Who should decide how to spend the remaining funds?
Although Education Secretary Miguel Cardona encouraged school districts in 2021 to “utilize these funds with the same sense of urgency the president and Congress used to pass the America Rescue Plan Act,” that instruction seems to have been ignored, with much of the money still unspent, according to Owens.
His bill would use that money to establish “child opportunity scholarships,” to help pay for educational expenses like private school tuition, tutoring services or education therapy for children with learning disabilities. The individual school districts would decide how much each student could receive, while the decision on how to spend the money would be left up to parents.
“Not only do the parents know best, but the districts know best how to facilitate, how to serve,” Owens said. He sees the education of the nation’s children as chiefly the responsibility of parents in partnership with local school administrators and teachers.
Owens’ scholarships would last as long as the individual school districts have American Rescue Plan funds left. Owens said the scholarships are meant to help students catch up in the aftermath of the pandemic, and he does not anticipate this spending to become a permanent fixture in future federal budgets.
Will this ‘punish’ public schools?
But some see his bill as an attempt to hurt public schools. Sasha Pudelski, director of advocacy for the School Superintendents Association, a national lobby group, said Owens’ bill would “punish schools” for following the rules, since the legislation’s spending deadline isn’t until 2024. She also criticized the legislation as “an attempt to grab (public school) resources and send them to private schools.”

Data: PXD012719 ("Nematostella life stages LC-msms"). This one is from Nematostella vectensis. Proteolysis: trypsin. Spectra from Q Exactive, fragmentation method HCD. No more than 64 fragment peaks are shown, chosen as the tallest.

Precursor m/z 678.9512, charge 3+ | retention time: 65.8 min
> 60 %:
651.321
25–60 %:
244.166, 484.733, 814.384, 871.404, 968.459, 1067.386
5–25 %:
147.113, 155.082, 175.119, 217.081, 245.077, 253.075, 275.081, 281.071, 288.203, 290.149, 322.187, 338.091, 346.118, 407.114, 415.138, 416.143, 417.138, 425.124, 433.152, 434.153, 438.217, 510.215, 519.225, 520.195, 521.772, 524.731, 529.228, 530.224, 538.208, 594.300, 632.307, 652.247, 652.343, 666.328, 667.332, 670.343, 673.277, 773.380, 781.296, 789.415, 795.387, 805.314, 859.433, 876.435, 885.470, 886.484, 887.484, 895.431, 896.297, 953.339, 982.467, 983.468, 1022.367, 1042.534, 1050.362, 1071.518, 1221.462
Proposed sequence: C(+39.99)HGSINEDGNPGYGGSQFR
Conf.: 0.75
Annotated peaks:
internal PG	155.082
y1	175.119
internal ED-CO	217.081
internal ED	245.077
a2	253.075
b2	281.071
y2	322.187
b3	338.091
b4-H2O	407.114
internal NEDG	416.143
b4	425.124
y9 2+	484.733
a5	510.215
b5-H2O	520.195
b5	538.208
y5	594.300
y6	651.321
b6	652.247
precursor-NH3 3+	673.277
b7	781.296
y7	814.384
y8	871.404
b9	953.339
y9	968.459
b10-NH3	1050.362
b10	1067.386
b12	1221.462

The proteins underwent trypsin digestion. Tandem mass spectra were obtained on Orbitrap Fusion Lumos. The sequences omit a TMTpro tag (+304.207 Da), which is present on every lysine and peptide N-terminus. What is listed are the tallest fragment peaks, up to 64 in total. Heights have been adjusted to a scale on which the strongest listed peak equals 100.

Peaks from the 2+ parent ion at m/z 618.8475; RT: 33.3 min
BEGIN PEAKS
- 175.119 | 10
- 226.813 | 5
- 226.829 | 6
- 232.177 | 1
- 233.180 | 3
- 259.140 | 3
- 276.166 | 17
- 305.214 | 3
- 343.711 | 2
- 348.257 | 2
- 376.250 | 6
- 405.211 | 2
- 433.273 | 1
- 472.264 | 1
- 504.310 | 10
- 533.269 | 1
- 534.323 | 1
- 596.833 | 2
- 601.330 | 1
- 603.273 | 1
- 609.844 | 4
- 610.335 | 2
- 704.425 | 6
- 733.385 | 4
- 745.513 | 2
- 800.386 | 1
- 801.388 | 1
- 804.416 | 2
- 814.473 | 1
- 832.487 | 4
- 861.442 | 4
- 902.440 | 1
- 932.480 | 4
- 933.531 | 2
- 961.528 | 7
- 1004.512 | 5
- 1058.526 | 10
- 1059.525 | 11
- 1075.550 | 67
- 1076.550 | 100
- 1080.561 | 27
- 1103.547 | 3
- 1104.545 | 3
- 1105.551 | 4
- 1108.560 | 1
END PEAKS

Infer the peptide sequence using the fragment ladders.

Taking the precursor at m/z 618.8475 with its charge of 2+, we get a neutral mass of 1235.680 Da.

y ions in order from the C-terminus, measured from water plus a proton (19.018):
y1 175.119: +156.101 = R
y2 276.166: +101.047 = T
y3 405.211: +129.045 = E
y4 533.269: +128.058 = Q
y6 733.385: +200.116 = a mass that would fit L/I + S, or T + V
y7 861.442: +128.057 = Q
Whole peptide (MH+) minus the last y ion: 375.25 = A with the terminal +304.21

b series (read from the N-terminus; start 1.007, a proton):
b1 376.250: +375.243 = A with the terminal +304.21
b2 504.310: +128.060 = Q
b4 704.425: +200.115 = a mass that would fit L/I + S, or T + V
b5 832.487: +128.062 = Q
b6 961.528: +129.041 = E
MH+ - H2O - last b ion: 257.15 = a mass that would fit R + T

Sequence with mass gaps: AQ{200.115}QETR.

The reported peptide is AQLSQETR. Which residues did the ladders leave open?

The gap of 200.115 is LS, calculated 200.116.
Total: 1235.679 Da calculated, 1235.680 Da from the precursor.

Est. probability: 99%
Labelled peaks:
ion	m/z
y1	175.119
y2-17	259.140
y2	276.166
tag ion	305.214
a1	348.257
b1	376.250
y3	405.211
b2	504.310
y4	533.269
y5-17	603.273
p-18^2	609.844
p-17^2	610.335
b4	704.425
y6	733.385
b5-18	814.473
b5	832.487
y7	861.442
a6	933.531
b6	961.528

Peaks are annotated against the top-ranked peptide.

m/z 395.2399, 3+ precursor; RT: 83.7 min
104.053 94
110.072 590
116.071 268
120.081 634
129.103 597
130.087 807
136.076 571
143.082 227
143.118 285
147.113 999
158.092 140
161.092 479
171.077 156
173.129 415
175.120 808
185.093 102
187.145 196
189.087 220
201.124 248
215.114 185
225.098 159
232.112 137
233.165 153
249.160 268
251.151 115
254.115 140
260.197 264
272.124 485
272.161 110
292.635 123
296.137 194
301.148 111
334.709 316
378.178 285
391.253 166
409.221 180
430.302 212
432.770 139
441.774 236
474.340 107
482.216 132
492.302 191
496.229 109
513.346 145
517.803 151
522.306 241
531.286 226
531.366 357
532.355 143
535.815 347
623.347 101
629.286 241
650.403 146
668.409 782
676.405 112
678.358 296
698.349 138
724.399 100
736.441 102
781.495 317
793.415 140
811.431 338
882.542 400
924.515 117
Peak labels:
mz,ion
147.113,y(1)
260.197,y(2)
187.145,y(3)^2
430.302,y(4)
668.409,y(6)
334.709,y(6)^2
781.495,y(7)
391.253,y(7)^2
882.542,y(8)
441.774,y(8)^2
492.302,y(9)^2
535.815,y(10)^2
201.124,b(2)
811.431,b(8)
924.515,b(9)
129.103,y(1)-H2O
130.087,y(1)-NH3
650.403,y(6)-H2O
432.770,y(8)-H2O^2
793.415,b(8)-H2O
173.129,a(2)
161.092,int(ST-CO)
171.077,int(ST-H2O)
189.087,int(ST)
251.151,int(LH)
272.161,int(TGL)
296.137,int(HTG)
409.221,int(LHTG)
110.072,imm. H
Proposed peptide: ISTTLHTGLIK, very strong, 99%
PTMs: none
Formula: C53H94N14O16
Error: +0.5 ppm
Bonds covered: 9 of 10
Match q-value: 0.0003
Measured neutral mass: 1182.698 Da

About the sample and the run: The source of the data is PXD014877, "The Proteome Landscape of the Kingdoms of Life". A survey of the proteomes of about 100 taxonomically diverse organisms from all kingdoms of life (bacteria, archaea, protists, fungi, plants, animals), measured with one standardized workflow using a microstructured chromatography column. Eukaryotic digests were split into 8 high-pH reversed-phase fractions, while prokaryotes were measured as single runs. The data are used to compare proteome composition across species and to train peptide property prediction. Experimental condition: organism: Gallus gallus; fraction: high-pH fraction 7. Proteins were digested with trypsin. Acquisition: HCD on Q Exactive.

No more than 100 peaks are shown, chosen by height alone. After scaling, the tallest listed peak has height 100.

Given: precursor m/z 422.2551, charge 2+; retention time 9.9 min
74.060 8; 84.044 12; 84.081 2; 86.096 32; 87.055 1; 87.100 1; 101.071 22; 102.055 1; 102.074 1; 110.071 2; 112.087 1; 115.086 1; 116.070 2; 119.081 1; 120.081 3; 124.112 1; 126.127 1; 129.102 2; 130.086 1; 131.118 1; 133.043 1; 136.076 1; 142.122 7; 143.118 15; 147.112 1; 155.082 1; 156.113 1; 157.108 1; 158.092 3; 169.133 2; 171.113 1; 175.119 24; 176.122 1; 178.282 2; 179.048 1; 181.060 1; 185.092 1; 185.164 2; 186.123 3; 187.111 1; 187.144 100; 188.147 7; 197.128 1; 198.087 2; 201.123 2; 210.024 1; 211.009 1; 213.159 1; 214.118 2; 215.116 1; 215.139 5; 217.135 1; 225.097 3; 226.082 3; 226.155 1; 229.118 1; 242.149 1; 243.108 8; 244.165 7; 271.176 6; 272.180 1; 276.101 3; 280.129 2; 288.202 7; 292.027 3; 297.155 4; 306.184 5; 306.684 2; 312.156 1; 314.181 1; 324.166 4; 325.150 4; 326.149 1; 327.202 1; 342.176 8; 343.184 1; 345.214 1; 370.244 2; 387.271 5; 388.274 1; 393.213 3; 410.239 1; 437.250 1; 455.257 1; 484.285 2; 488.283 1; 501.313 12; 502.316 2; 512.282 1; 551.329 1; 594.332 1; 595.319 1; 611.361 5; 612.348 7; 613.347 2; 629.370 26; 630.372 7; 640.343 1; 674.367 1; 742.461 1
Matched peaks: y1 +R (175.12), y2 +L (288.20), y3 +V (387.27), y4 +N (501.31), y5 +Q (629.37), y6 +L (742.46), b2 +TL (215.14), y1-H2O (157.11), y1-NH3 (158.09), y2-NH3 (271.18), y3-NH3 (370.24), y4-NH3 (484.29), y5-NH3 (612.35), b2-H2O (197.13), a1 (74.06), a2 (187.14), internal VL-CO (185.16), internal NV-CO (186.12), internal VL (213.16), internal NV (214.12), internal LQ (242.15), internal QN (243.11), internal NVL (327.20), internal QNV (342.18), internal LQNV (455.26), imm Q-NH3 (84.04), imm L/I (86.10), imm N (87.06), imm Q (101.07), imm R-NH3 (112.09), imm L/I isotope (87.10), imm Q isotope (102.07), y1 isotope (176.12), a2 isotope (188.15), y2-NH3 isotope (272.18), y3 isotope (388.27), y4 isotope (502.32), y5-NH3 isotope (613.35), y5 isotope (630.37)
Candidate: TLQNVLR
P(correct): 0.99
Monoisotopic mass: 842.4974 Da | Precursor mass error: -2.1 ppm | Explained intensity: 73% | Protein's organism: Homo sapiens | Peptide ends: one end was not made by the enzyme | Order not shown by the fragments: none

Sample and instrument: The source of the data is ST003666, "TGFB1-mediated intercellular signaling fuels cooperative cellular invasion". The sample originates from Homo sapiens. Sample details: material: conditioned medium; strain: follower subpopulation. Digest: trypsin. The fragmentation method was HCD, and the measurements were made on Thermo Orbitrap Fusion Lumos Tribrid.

Pudelski said the act already says funds should be used to help children catch up, and that schools should engage with parents over how to spend the money. She accused Owens’ bill of “pulling the rug out” from under districts that have already started spending the money, and she said the bill would pit parent against parent.
“Why should one group of parents who want a taxpayer handout to pay for private school get to take money away from what a much larger group of parents want,” she said.
While some have criticized this national push for parent choice in education, others are applauding the move.
Max Eden, a research fellow with the American Enterprise Institute, told the Deseret News that although school districts were supposed to use the American Rescue Plan money to help children, he does not believe this has happened. He attributed this delay to lobbying by teachers’ unions.